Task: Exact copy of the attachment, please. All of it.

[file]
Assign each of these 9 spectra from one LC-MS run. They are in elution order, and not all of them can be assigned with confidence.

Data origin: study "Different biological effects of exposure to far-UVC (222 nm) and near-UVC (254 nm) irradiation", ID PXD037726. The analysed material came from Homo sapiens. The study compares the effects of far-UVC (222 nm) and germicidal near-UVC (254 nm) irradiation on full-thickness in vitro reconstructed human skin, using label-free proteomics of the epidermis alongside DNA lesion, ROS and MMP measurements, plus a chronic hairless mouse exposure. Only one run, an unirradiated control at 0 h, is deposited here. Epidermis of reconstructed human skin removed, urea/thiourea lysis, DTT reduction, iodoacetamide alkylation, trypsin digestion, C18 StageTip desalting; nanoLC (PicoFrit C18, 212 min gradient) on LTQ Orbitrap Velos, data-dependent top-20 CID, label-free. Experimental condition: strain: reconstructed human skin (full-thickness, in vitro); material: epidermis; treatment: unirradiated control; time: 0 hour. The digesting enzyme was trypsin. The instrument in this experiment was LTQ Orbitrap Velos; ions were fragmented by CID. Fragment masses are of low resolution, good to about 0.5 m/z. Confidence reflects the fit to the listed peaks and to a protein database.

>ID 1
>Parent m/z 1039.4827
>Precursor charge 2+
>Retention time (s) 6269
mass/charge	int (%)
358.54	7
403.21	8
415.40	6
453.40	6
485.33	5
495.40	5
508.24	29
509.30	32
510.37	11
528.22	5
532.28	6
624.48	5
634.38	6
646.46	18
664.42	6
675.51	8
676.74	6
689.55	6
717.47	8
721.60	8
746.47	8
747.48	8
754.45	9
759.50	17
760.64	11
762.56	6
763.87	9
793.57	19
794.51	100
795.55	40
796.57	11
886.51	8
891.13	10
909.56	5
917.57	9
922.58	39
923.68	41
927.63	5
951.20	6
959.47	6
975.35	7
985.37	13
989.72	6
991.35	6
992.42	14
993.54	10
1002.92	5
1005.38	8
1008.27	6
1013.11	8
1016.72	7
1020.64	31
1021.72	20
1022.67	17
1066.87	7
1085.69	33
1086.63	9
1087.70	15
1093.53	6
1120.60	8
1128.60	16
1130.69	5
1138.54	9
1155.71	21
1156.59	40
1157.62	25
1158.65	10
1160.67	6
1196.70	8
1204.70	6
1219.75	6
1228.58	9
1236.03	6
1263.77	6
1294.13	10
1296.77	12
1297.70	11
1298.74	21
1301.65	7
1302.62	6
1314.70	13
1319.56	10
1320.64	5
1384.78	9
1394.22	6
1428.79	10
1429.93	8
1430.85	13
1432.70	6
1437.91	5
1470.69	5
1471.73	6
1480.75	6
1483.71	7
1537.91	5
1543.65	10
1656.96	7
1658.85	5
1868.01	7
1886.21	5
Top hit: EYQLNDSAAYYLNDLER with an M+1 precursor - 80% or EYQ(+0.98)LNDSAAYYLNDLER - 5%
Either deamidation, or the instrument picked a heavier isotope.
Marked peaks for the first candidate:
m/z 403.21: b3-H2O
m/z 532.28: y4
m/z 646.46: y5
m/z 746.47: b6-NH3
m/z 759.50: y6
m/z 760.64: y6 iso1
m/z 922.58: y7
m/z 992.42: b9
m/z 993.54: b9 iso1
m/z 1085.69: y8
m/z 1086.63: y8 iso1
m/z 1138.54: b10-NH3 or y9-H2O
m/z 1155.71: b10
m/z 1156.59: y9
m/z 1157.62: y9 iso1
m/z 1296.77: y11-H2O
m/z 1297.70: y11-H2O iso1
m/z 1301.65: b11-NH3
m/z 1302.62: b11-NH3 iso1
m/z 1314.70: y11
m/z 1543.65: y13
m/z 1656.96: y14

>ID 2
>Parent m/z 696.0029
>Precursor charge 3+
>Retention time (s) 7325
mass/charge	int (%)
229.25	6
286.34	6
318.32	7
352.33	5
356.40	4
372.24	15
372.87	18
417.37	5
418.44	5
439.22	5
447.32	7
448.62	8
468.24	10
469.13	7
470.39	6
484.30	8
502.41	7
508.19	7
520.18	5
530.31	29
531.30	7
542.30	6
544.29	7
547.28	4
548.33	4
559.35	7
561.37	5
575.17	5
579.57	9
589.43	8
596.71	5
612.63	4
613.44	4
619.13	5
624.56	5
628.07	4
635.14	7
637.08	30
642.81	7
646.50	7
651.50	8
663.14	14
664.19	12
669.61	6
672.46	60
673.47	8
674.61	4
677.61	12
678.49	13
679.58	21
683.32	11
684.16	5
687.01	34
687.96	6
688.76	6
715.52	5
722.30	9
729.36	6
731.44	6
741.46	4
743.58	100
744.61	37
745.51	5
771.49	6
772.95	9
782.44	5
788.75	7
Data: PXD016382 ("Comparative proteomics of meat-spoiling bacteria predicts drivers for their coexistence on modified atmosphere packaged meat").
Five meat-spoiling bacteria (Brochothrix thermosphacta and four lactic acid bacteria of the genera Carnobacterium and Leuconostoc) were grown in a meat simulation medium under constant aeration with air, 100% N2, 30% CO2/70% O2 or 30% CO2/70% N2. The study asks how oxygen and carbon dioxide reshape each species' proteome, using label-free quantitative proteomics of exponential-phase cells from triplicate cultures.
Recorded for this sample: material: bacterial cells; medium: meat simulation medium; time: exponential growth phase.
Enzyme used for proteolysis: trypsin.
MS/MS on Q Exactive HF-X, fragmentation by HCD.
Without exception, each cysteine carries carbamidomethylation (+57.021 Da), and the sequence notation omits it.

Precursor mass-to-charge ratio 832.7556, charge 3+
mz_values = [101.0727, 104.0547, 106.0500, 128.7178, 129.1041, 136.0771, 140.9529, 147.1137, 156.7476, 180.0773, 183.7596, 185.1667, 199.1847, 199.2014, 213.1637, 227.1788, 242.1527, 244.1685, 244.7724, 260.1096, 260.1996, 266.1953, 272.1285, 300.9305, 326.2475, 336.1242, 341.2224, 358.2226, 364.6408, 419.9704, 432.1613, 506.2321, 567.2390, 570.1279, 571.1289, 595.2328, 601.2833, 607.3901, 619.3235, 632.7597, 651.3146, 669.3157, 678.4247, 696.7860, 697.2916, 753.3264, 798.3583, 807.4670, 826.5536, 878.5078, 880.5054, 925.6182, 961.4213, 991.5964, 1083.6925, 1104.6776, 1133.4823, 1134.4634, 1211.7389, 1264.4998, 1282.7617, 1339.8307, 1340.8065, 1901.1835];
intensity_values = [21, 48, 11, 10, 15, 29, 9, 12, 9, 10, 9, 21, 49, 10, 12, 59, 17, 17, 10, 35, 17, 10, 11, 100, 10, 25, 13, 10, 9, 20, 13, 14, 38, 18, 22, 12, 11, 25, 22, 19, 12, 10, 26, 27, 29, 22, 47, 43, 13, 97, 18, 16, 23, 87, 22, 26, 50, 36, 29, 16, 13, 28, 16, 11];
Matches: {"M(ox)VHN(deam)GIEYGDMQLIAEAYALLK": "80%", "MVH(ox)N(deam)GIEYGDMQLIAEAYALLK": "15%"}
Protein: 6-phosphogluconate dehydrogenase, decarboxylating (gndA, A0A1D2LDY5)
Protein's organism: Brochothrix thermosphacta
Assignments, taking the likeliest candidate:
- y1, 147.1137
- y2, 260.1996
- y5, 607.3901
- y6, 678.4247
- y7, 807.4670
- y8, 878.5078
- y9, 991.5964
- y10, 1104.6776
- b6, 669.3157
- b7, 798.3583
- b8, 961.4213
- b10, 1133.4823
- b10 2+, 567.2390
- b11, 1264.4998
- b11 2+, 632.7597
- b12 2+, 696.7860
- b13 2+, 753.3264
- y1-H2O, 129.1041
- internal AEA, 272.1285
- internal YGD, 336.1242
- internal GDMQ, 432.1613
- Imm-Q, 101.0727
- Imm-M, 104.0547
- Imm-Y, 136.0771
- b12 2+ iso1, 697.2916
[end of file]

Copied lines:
Assign each of these 9 spectra from one LC-MS run. They are in elution order, and not all of them can be assigned with confidence.

Data origin: study "Different biological effects of exposure to far-UVC (222 nm) and near-UVC (254 nm) irradiation", ID PXD037726. The analysed material came from Homo sapiens. The study compares the effects of far-UVC (222 nm) and germicidal near-UVC (254 nm) irradiation on full-thickness in vitro reconstructed human skin, using label-free proteomics of the epidermis alongside DNA lesion, ROS and MMP measurements, plus a chronic hairless mouse exposure. Only one run, an unirradiated control at 0 h, is deposited here. Epidermis of reconstructed human skin removed, urea/thiourea lysis, DTT reduction, iodoacetamide alkylation, trypsin digestion, C18 StageTip desalting; nanoLC (PicoFrit C18, 212 min gradient) on LTQ Orbitrap Velos, data-dependent top-20 CID, label-free. Experimental condition: strain: reconstructed human skin (full-thickness, in vitro); material: epidermis; treatment: unirradiated control; time: 0 hour. The digesting enzyme was trypsin. The instrument in this experiment was LTQ Orbitrap Velos; ions were fragmented by CID. Fragment masses are of low resolution, good to about 0.5 m/z. Confidence reflects the fit to the listed peaks and to a protein database.

>ID 1
>Parent m/z 1039.4827
>Precursor charge 2+
>Retention time (s) 6269
mass/charge	int (%)
358.54	7
403.21	8
415.40	6
453.40	6
485.33	5
495.40	5
508.24	29
509.30	32
510.37	11
528.22	5
532.28	6
624.48	5
634.38	6
646.46	18
664.42	6
675.51	8
676.74	6
689.55	6
717.47	8
721.60	8
746.47	8
747.48	8
754.45	9
759.50	17
760.64	11
762.56	6
763.87	9
793.57	19
794.51	100
795.55	40
796.57	11
886.51	8
891.13	10
909.56	5
917.57	9
922.58	39
923.68	41
927.63	5
951.20	6
959.47	6
975.35	7
985.37	13
989.72	6
991.35	6
992.42	14
993.54	10
1002.92	5
1005.38	8
1008.27	6
1013.11	8
1016.72	7
1020.64	31
1021.72	20
1022.67	17
1066.87	7
1085.69	33
1086.63	9
1087.70	15
1093.53	6
1120.60	8
1128.60	16
1130.69	5
1138.54	9
1155.71	21
1156.59	40
1157.62	25
1158.65	10
1160.67	6
1196.70	8
1204.70	6
1219.75	6
1228.58	9
1236.03	6
1263.77	6
1294.13	10
1296.77	12
1297.70	11
1298.74	21
1301.65	7
1302.62	6
1314.70	13
1319.56	10
1320.64	5
1384.78	9
1394.22	6
1428.79	10
1429.93	8
1430.85	13
1432.70	6
1437.91	5
1470.69	5
1471.73	6
1480.75	6
1483.71	7
1537.91	5
1543.65	10
1656.96	7
1658.85	5
1868.01	7
1886.21	5
Top hit: EYQLNDSAAYYLNDLER with an M+1 precursor - 80% or EYQ(+0.98)LNDSAAYYLNDLER - 5%
Either deamidation, or the instrument picked a heavier isotope.
Marked peaks for the first candidate:
m/z 403.21: b3-H2O
m/z 532.28: y4
m/z 646.46: y5
m/z 746.47: b6-NH3
m/z 759.50: y6
m/z 760.64: y6 iso1
m/z 922.58: y7
m/z 992.42: b9
m/z 993.54: b9 iso1
m/z 1085.69: y8
m/z 1086.63: y8 iso1
m/z 1138.54: b10-NH3 or y9-H2O
m/z 1155.71: b10
m/z 1156.59: y9
m/z 1157.62: y9 iso1
m/z 1296.77: y11-H2O
m/z 1297.70: y11-H2O iso1
m/z 1301.65: b11-NH3
m/z 1302.62: b11-NH3 iso1
m/z 1314.70: y11
m/z 1543.65: y13
m/z 1656.96: y14

>ID 2
>Parent m/z 696.0029
>Precursor charge 3+
>Retention time (s) 7325
mass/charge	int (%)
229.25	6
286.34	6
318.32	7
352.33	5
356.40	4
372.24	15
372.87	18
417.37	5
418.44	5
439.22	5
447.32	7
448.62	8
468.24	10
469.13	7
470.39	6
484.30	8
502.41	7
508.19	7
520.18	5
530.31	29
531.30	7
542.30	6
544.29	7
547.28	4
548.33	4
559.35	7
561.37	5
575.17	5
579.57	9
589.43	8
596.71	5
612.63	4
613.44	4
619.13	5
624.56	5
628.07	4
635.14	7
637.08	30
642.81	7
646.50	7
651.50	8
663.14	14
664.19	12
669.61	6
672.46	60
673.47	8
674.61	4
677.61	12
678.49	13
679.58	21
683.32	11
684.16	5
687.01	34
687.96	6
688.76	6
715.52	5
722.30	9
729.36	6
731.44	6
741.46	4
743.58	100
744.61	37
745.51	5
771.49	6
772.95	9
782.44	5
788.75	7
Data: PXD016382 ("Comparative proteomics of meat-spoiling bacteria predicts drivers for their coexistence on modified atmosphere packaged meat").
Five meat-spoiling bacteria (Brochothrix thermosphacta and four lactic acid bacteria of the genera Carnobacterium and Leuconostoc) were grown in a meat simulation medium under constant aeration with air, 100% N2, 30% CO2/70% O2 or 30% CO2/70% N2. The study asks how oxygen and carbon dioxide reshape each species' proteome, using label-free quantitative proteomics of exponential-phase cells from triplicate cultures.
Recorded for this sample: material: bacterial cells; medium: meat simulation medium; time: exponential growth phase.
Enzyme used for proteolysis: trypsin.
MS/MS on Q Exactive HF-X, fragmentation by HCD.
Without exception, each cysteine carries carbamidomethylation (+57.021 Da), and the sequence notation omits it.

Precursor mass-to-charge ratio 832.7556, charge 3+
mz_values = [101.0727, 104.0547, 106.0500, 128.7178, 129.1041, 136.0771, 140.9529, 147.1137, 156.7476, 180.0773, 183.7596, 185.1667, 199.1847, 199.2014, 213.1637, 227.1788, 242.1527, 244.1685, 244.7724, 260.1096, 260.1996, 266.1953, 272.1285, 300.9305, 326.2475, 336.1242, 341.2224, 358.2226, 364.6408, 419.9704, 432.1613, 506.2321, 567.2390, 570.1279, 571.1289, 595.2328, 601.2833, 607.3901, 619.3235, 632.7597, 651.3146, 669.3157, 678.4247, 696.7860, 697.2916, 753.3264, 798.3583, 807.4670, 826.5536, 878.5078, 880.5054, 925.6182, 961.4213, 991.5964, 1083.6925, 1104.6776, 1133.4823, 1134.4634, 1211.7389, 1264.4998, 1282.7617, 1339.8307, 1340.8065, 1901.1835];
intensity_values = [21, 48, 11, 10, 15, 29, 9, 12, 9, 10, 9, 21, 49, 10, 12, 59, 17, 17, 10, 35, 17, 10, 11, 100, 10, 25, 13, 10, 9, 20, 13, 14, 38, 18, 22, 12, 11, 25, 22, 19, 12, 10, 26, 27, 29, 22, 47, 43, 13, 97, 18, 16, 23, 87, 22, 26, 50, 36, 29, 16, 13, 28, 16, 11];
Matches: {"M(ox)VHN(deam)GIEYGDMQLIAEAYALLK": "80%", "MVH(ox)N(deam)GIEYGDMQLIAEAYALLK": "15%"}
Protein: 6-phosphogluconate dehydrogenase, decarboxylating (gndA, A0A1D2LDY5)
Protein's organism: Brochothrix thermosphacta
Assignments, taking the likeliest candidate:
- y1, 147.1137
- y2, 260.1996
- y5, 607.3901
- y6, 678.4247
- y7, 807.4670
- y8, 878.5078
- y9, 991.5964
- y10, 1104.6776
- b6, 669.3157
- b7, 798.3583
- b8, 961.4213
- b10, 1133.4823
- b10 2+, 567.2390
- b11, 1264.4998
- b11 2+, 632.7597
- b12 2+, 696.7860
- b13 2+, 753.3264
- y1-H2O, 129.1041
- internal AEA, 272.1285
- internal YGD, 336.1242
- internal GDMQ, 432.1613
- Imm-Q, 101.0727
- Imm-M, 104.0547
- Imm-Y, 136.0771
- b12 2+ iso1, 697.2916